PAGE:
From 1892 to 1895 Ripon was Secretary of State for the Colonies. Believing equally strongly in the merits of the Empire as a force for good, and the demerits of a jingoistic policy of expanding it by force, he did his best to control the powerful influence wielded by Cecil Rhodes and other business magnates in South African affairs. He foresaw the dangers inherent in allowing British policy to be determined by the commercial interests of Rhodes and others.
The deterioration of relations with the Boers was the responsibility of his successor at the Colonial Office, Joseph Chamberlain. Had Ripon remained Colonial Secretary, the Boer War would certainly not have happened. In 1899, when the war was imminent, Ripon wrote a long and forceful letter to Campbell-Bannerman, the leader of the Opposition, with whom he was on close terms, analysing and denouncing the Government's policies. Since Campbell-Bannerman generally took his cue from Ripon on foreign and colonial questions, Ripon's influence on Liberal policy at this time was very great.
Meanwhile, in 1894, Ripon had bought Saint Clare's ancient convent of San Damiano, below the walls of Assisi, from the freemasonical Italian state which had confiscated it from the Franciscans. By dint of holding it in his own name, and giving the use of it back to the friars, the anti-clerical spoliation of Italy was, in this instance at least, frustrated.
A Latin inscription, still visible on the garden wall as one descends to the convent from Assisi, records the fact that the Marquis of Ripon restored the convent at his own expense in that year; and the road leading down from Assisi to San Damiano is called the "Via G.F.S. Robinson, Marchese di Ripon."
At 77 he entered the Cabinet for the last time, as Lord Privy Seal and Leader of the House of Lords, in December 1905. The election the following February gave the Liberals a landslide majority in the Commons, but they were outnumbered ten to one in the Lords, where Ripon led the government. His energy remained extraordinary, and he spoke on twenty bills and filled 120 columns of Hansard in the session of 1906. His wife died in February 1907 and he wished to retire, but at the request of his old friend Campbell-Bannerman, now Prime Minister, he stayed on as Leader in the upper house until Campbell-Bannerman himself retired in April 1908.
It was the Home Secretary Herbert Gladstone's mishandling of the International Eucharistic Congress in London in 1908 that precipitated Ripon's resignation as Lord Privy Seal and thus his final retirement in October of that year.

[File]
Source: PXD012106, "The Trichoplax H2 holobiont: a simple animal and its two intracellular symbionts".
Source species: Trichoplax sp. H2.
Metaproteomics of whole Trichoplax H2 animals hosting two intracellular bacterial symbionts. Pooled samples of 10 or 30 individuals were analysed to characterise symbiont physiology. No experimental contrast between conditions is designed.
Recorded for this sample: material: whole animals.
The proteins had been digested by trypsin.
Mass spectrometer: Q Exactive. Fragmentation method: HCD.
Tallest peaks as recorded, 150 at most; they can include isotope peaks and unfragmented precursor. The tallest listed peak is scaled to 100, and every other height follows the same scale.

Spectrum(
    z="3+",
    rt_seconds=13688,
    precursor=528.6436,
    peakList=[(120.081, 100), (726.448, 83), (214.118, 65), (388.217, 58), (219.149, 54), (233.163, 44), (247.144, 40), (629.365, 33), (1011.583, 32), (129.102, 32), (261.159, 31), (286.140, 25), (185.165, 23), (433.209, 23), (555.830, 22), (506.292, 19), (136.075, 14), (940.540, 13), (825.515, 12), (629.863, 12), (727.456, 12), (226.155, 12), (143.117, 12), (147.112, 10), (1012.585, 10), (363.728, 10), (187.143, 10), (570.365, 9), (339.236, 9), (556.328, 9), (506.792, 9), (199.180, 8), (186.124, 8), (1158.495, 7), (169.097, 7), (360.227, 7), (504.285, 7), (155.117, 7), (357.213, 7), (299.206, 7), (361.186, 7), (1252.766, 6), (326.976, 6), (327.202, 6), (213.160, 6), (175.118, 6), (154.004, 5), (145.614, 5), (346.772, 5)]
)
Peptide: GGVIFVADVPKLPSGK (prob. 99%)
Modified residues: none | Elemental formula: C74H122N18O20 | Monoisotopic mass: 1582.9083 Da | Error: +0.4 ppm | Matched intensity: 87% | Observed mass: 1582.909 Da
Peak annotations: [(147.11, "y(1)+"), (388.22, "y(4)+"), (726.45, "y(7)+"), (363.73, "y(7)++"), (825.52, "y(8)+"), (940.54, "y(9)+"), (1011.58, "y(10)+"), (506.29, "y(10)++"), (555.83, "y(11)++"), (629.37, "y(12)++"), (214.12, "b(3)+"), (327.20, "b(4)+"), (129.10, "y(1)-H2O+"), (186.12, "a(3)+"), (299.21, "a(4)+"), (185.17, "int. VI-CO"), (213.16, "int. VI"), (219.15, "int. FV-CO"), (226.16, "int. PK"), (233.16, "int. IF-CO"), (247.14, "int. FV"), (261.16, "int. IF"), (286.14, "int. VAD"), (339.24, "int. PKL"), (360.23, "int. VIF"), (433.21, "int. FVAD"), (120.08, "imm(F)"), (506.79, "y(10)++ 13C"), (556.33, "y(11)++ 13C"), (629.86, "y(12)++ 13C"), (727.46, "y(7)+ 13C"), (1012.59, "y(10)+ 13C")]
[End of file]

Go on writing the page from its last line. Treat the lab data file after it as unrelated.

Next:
Permission had been given, weeks in advance, for a Eucharistic procession through the streets of London, with the Pope's Cardinal Legate participating.
A storm of Protestant protest descended on the Prime Minister and the King. As the only Catholic in the Cabinet, Ripon was asked by Asquith, the new Prime Minister, to convey the government's decision, only four days before the event, that a Catholic procession would be allowed, but that the Host and vestments must be eliminated.
Ripon did so, but submitted his resignation forthwith, telling Asquith, I can't totally desert my own people and be responsible for such treatment as they have received." He nonetheless allowed the announcement of his departure to be delayed a few weeks, and attributed it to his age and health.
At a dinner in his honour at the Eighty One Club in November he said: I started (in public life) at a high level of radicalism, and in 1852 I was considered to be a very dangerous young man. I am a radical still, just as much as I was then, but I am afraid that I am much more respectable ... What is the course that I have pursued? I took what I could get and waited to get more, believing that that was a wise and sound principle in public life."
He last spoke in the House of Lords in March 1909, having sat in Cabinet with Lord Palmerston at the beginning of his political career, and with Winston Churchill at its end.
But more than cabinets to him was the alarm clock at six each morning: mental prayer, the New Testament, the Imitation of Christ, and the Rosary, before his manservant appeared at seven. He heard Mass daily, though in London he was fifteen minutes distant from the church. He confessed every Saturday, and communicated often. His special devotion was to the Blessed Sacrament, and he loved to carry the canopy in Eucharistic processions.
Because of bad health, Ripon eventually got permission to have a private chapel and took pains to have it handsomely furnished, as was the splendid Gothic church he built at Studley as a memorial to his murdered brother-in- law, dedicating it to Our Lady of Fountains, as he wanted "Our Lady of Fountains to have something of her own again."
He always attended High Mass, at the London Oratory or at St Wilfred's in Ripon, and would return for Benediction and, in London, Vespers in the afternoon; although owing to his increasing deafness he could hear little of music and sermons. But, as his mentor Newman put it, Cor ad cor loquitur, heart speaks to heart.
He died at Studley Royal on 9 July 1909, having repeated during the anointing "Jesus, have mercy on me; Mary my protector, pray for me," and clasping in his hand the silver crucifix given to him by Pius IX.